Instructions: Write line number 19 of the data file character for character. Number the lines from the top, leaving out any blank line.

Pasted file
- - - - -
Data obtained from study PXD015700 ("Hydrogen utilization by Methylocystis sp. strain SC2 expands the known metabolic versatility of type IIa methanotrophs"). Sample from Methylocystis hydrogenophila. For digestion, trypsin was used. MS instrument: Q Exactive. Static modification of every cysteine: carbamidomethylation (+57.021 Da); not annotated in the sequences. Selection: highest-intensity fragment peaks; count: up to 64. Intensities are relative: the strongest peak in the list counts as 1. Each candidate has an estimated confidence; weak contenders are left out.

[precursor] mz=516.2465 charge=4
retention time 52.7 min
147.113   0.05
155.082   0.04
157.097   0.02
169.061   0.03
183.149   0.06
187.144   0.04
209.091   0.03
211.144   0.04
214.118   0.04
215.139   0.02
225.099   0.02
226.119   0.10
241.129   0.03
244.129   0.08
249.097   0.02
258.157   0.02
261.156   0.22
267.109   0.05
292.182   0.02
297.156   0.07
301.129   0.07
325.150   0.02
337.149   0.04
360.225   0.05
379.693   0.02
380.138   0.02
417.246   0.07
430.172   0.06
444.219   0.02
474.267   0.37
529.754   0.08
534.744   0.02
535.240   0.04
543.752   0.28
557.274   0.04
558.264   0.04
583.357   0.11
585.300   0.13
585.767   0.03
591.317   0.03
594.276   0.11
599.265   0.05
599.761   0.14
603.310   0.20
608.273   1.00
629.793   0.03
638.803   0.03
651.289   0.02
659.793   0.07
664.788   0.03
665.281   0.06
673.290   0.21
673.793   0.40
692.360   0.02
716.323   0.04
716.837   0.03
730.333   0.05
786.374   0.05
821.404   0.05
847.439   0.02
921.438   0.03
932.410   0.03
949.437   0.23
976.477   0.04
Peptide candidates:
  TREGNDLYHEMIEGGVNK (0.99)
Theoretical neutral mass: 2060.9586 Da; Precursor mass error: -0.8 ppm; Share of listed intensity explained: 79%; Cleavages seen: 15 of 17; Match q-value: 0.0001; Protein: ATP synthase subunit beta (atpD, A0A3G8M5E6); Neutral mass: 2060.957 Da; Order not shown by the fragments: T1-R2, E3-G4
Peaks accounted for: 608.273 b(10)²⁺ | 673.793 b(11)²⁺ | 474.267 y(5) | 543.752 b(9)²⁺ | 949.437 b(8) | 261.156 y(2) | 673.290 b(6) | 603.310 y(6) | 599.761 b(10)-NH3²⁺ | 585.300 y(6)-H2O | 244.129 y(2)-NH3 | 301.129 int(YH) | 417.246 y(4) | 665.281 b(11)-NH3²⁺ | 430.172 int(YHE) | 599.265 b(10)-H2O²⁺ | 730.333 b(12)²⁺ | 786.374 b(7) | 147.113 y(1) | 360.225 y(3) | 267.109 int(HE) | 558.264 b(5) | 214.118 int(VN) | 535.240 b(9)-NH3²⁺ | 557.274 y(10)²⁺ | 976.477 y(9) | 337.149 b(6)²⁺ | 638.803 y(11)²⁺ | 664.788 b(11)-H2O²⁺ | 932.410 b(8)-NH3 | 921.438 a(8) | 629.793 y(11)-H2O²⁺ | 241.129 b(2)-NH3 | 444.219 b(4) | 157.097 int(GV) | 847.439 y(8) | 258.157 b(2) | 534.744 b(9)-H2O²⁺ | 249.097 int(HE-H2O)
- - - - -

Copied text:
258.157   0.02